Trajectories of Persons and Practices: Sociohistoric Perspectives of Disciplinary Development. The Case Study of Charles Scott, Jr

Home | Foreword by Paul Prior

We need to follow the developmental pathways of literate and disciplinary practices wherever they lead.

Roozen and Erickson argue that, to trace the changing ways people come to participate in literate and disciplinary practices, we need to follow the developmental trajectories of persons and practices across time, space, materiality, and the imagined boundaries of social maps of situation and identity.

The alternative to such tracing remains, however, the dominant approach in research and theory on academic writing. Grounded in the quasi-technical trope of discourse communities (see Prior, 1998, 2015a) and the dominant tale of learning (Prior, 2016) as a step-by-step graded development of competence in a genre, in a discipline or in a profession, literacy theory and pedagogy continue to imagine writing and knowledge as developmental pathways of growing competence in some practice.

Emblematic of that dominant theory is Dias, Freedman, Medway, and Paré’s (1999) book Worlds Apart: Acting and Writing in Academic and Workplace Contexts. Reporting a multi-site ethnographic study of transitions from school to work, Dias et al. conclude that professional schooling and corresponding workplaces actually are “worlds apart,” that the writing and knowing required of a student in, for example, a senior architecture design course and the writing and knowing used in an architectural workplace perhaps just weeks later are so fundamentally different that little from school could transfer.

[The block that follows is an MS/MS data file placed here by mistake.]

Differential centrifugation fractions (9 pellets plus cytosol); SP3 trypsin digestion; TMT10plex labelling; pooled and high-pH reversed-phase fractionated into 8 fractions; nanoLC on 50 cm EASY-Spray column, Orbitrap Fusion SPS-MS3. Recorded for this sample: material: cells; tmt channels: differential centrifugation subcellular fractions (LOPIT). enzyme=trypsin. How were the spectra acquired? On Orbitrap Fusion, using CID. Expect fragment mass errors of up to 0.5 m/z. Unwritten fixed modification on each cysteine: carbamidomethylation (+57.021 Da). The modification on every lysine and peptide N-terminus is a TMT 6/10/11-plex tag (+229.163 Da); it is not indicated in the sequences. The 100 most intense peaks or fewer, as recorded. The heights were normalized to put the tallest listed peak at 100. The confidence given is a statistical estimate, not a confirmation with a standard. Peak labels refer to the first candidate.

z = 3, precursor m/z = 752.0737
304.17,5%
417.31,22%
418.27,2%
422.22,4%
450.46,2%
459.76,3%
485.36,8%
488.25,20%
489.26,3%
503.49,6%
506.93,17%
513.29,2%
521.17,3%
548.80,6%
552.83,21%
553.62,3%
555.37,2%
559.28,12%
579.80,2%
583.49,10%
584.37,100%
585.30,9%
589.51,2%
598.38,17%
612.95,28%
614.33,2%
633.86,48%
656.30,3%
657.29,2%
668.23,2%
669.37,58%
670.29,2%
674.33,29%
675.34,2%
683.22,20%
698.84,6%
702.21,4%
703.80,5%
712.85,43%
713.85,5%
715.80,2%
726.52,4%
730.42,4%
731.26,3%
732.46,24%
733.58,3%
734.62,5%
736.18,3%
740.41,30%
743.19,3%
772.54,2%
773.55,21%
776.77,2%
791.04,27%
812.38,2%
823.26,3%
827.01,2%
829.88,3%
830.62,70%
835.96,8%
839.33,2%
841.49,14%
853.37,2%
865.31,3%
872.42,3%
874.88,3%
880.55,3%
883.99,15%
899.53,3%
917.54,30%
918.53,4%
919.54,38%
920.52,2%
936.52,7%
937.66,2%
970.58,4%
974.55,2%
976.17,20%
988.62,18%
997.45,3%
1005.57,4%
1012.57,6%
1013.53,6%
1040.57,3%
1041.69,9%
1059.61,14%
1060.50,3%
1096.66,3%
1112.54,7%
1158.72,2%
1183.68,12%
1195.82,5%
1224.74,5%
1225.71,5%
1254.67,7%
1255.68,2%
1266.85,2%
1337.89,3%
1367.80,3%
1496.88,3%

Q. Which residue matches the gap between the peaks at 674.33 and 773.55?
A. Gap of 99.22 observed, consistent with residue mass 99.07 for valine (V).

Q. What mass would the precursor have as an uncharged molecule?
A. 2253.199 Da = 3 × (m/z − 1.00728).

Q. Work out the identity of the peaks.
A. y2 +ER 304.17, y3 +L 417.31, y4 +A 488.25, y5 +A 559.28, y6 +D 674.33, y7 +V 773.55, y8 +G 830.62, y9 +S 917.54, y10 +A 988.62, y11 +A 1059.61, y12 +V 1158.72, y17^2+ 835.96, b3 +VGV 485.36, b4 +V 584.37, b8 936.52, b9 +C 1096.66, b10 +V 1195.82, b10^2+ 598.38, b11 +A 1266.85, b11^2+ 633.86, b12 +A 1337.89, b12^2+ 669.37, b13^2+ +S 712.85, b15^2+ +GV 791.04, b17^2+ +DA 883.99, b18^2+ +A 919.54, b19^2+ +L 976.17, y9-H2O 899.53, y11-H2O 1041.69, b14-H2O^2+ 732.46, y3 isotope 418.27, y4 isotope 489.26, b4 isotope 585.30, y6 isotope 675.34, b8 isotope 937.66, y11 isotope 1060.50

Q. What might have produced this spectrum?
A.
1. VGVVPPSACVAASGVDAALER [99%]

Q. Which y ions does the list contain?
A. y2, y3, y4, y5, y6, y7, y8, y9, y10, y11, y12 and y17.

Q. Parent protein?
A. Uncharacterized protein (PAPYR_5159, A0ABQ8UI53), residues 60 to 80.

It is this worlds apart/discourse community ideology that has animated arguments in writing studies and education about the extreme challenge of getting learning to “transfer” to new settings (see, for example, discussions in Yancey, Robertson, & Taczak, 2014).

Roozen and Erickson’s theoretically framed and empirically documented narratives of Charles, Kate, Lindsey, Terri, and Alexandra offer a very different picture of literate and disciplinary development. They offer tales of becoming, tracing how dynamic and heterogeneous social- practices-that-are-becoming are dialogically taken up by very dynamic and heterogeneous persons-who-are-becoming.

Each of these case studies suggests “transfer” is what we should expect, not something difficult, not something in need of careful pedagogical structuring, but rather something essentially unavoidable for the person and for the practice because no person, no practice, no discipline, no situation exists as a pure neo-Platonic ideal, as an ahistorical fragment. Both persons and practices come from heterogeneous histories, interact in heterogeneous presents, and head off into heterogeneous futures. Really this is just Dialogics 101 (see Bakhtin, 1986; Voloshinov, 1973), but the past 40 years have shown how hard it is for people to see language, semiotics, practice, and identity as dialogic happenings rather than neo-Platonic unities.

Reflecting on the underlying models of “transfer” discourse in composition studies, Donahue (2012) suggests:

Seeing each written text as what Beach calls transformative re-use rather than application of existing to new is powerful, but has not been the subject of extended analysis in composition. In this understanding, the application changes the use; François calls this reprise-modification, literally, re-taking-up-modifying, which is the irrevocable nature of all language production, whether spoken or written. In this sense, and Bakhtin’s way of thinking about utterances and genres is equally useful here, “transfer” is the very nature of language acquisition…. (p. 162)